July of 2012 brought the entire Police department and the ministry of national security under public scrutiny when on July 25th, Acting President and vice president of the Police Association, Officers Eldon Arzu and Edlin Lorenzo respectively, were placed on interdiction. The officers had publicly criticized the directives of their superior for what they classified as rushed transfers and the Police high command responded by effectively shutting the association down! A tribunal hearing scheduled at the Police Training Academy to determine the fate of Arzu and Lorenzo lasted 50 minutes. PlusNews was reliably informed that Edlin Lorenzo was charged with being disrespectful to a superior officer, while Eldon Arzu was charge with wilfully disobeying a lawful command. The National Trade Union Congress of Belize came out in solid support for the Association and moved to organize a protest but in a sudden compromise, Leaders of the Association apologized to the Commissioner of Police, David Henderson and Minister John Saldivar for going to the media over the police transfers and other internal matters. The Commissioner of Police withdrew disciplinary charges against the Acting President and Vice President of the Association and expressed regret at the breakdown in communication that led to the fallout. As part of the agreement, the rules that govern the Police Association will be revisited and revised. Political interference in Police work was a major discussion point on the morning talk shows this year as in mid April, PlusNews highlighted the transfer of Sr Superintendent Alvin Gentle, officer in Charge of the San Ignacio Police Station. Residents interviewed felt that the OIC Gentle’s removal was because he did not bow to political pressure. On December 6 another concern of Political interference surfaced on San Pedro, Ambergris Caye, when Minister of Tourism and Area representative for Belize Rural South Manuel Heredia, Junior, confirmed to reporters that he requested a transfer of the head of Tourism Police Unit in San Pedro town, Corporal Sharmane Young. Minister Heredia said he made no apologies for been responsible for the removal of Police Corporal Young in light of the ‘magnitude” of the tourist that had been arrested. Instead minister of national Security John Saldivar confirmed that both the transfers of Corporal Sharmane Young and Officer in Charge, Assistant Superintendent Vienne Robinson would proceed BUT that both transfers were totally unrelated to the Heredia/Tourist incident. (END)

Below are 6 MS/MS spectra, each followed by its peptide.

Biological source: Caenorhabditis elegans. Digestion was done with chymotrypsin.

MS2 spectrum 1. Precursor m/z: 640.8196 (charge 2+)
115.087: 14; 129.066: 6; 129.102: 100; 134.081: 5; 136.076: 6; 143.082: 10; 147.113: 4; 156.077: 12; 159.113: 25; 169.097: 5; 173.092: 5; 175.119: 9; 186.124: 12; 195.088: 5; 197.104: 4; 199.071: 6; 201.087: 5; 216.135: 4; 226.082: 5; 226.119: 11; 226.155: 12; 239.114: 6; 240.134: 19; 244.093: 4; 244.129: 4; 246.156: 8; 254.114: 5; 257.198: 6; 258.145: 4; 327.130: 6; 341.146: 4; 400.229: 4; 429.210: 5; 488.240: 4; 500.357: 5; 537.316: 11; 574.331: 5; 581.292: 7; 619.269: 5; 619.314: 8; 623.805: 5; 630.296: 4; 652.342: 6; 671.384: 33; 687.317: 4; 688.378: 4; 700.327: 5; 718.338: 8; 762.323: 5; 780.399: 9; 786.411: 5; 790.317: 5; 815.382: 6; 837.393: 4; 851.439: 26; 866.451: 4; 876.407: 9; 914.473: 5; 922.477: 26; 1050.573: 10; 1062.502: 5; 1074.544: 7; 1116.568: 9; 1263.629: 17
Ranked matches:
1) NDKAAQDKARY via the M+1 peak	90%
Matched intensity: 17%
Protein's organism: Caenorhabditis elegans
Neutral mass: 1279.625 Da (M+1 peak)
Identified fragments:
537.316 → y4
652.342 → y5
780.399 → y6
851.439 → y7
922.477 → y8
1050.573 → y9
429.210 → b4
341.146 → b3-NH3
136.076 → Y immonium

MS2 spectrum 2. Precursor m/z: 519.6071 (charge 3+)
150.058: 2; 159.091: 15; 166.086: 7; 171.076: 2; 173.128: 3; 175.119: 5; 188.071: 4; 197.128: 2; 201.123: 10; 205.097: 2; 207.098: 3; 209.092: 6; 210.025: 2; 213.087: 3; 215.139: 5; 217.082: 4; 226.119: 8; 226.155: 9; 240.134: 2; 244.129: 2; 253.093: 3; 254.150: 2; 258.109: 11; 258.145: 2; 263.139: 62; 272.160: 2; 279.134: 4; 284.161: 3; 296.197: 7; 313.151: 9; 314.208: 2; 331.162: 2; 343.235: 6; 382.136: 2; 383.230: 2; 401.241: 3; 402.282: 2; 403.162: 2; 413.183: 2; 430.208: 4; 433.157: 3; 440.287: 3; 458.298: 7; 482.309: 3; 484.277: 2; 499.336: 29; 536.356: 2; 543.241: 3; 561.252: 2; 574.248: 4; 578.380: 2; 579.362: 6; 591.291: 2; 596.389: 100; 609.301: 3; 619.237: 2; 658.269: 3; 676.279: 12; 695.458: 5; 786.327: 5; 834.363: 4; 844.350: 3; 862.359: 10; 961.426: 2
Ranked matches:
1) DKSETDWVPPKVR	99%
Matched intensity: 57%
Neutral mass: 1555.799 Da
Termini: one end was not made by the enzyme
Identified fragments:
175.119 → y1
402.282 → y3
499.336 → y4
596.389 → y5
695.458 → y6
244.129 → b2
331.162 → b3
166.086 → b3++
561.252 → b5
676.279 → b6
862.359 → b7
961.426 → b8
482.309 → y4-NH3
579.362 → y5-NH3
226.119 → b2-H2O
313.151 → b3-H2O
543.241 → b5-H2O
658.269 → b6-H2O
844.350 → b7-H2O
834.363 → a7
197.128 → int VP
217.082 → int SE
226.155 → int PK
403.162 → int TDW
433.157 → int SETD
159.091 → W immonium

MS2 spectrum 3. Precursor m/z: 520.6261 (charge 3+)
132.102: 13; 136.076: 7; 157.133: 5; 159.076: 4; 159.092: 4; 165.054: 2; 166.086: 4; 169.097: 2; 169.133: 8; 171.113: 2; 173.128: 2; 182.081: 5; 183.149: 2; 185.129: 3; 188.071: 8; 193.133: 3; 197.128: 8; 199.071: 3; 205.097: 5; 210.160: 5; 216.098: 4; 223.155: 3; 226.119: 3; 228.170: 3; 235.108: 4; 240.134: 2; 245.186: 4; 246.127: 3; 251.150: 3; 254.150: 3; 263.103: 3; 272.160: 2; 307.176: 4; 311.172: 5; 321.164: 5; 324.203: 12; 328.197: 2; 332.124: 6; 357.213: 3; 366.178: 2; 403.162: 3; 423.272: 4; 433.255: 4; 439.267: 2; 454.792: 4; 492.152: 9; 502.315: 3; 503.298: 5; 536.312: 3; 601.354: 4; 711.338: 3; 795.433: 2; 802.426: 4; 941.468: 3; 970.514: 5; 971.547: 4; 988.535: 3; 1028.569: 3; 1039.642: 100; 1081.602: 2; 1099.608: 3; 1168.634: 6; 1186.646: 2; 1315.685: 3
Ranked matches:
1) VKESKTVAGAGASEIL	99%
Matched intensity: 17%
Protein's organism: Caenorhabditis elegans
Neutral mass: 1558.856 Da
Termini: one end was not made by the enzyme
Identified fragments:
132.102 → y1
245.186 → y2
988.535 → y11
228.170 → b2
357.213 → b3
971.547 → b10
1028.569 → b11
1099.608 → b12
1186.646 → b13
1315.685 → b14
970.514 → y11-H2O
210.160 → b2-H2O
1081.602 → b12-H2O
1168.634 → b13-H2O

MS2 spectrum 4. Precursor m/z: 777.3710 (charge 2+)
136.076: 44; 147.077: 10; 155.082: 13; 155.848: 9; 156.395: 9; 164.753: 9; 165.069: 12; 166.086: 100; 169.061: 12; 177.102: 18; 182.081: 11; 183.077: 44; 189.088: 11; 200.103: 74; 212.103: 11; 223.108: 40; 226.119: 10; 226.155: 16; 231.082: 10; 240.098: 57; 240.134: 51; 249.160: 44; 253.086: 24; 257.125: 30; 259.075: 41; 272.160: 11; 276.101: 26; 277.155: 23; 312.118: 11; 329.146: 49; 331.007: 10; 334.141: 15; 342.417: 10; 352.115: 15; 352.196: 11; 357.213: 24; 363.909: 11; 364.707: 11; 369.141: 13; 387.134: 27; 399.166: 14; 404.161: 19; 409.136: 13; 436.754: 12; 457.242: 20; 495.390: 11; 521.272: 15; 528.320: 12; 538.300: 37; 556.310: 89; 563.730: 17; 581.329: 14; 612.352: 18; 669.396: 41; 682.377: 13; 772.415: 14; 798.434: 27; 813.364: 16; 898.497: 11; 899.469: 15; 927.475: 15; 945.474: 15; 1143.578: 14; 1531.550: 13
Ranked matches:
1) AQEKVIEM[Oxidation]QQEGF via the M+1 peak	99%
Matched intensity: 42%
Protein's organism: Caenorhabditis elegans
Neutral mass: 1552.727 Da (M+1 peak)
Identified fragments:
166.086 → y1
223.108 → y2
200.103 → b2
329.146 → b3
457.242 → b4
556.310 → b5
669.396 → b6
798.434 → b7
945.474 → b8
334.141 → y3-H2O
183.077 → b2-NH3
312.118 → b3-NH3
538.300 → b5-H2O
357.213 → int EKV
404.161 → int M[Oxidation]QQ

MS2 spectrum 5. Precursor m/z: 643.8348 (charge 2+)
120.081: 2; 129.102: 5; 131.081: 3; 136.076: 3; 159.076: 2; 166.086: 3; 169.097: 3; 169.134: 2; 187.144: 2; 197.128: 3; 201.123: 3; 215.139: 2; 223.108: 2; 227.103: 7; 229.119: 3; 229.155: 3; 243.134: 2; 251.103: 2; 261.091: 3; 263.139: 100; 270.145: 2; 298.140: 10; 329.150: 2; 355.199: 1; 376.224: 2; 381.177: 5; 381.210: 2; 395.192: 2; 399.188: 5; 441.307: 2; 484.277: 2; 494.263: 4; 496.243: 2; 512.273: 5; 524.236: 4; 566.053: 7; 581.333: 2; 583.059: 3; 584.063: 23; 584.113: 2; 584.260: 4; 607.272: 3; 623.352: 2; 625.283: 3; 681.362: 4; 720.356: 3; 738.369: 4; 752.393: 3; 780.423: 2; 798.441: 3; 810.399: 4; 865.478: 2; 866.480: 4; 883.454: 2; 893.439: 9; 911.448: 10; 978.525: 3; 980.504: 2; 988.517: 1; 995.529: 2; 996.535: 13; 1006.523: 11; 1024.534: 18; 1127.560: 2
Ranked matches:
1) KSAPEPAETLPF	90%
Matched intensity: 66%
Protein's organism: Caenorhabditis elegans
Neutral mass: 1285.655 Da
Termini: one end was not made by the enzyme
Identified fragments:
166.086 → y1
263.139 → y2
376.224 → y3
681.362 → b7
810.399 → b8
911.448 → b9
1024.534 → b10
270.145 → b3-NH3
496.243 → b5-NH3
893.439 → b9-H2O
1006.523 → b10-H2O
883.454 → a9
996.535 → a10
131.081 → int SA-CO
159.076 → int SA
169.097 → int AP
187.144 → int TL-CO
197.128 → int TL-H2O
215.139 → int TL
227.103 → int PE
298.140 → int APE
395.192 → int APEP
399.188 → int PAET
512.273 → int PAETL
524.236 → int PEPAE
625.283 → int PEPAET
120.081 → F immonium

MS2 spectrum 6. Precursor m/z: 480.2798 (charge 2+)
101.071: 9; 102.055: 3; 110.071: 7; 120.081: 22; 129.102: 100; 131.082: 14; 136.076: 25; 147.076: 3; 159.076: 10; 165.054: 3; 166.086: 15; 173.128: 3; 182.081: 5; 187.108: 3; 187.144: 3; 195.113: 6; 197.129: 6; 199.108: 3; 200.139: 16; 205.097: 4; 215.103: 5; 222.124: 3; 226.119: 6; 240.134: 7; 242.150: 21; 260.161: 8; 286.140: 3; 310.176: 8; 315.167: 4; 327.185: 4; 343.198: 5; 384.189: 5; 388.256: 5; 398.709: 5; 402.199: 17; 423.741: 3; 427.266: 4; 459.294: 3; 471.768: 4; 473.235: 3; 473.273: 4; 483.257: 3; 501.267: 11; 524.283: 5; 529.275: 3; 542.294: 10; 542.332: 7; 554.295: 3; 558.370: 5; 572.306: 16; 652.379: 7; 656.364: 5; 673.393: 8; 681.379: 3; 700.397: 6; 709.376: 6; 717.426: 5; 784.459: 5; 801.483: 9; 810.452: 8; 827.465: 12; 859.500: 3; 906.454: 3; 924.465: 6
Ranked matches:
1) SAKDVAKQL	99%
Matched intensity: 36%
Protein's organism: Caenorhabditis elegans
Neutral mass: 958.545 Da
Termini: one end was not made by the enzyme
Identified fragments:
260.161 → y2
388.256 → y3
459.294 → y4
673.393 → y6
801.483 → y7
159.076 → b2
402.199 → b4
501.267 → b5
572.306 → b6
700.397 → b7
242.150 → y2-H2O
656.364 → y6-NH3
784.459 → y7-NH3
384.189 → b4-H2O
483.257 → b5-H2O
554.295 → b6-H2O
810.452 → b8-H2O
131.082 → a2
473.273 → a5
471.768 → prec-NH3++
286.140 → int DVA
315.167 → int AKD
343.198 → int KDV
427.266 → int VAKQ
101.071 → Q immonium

On August seventh, the US Treasury department designated businessman John Zabaneh as a drug kingpin operating, they say, for the Mexican Sinaloa drug cartel. His nephew Dion Zabaneh and Corozal resident Daniel Moreno were also named as associates. The US Department of Treasury declared that the assets of the three were being frozen in the United States and that US businesses and citizens can no longer conduct business with the men. As a direct consequence Mayan King Banana Farm belonging to John Zabaneh declared that they were unable to pay their 200 employees. Zabaneh said that his bank, the Belize Bank had given him notice that they could no longer handle his account and with a payroll of over $200,000 dollars - Zabaneh said he simply could not pay. Now that he's been blacklisted as a Drug Kingpin, by the US Department of Treasury, banks will not do business with him. The economic backlash can and will have very serious negative effect for the banana industry, over 750 employees and Zabaneh’s varied business investments. (END)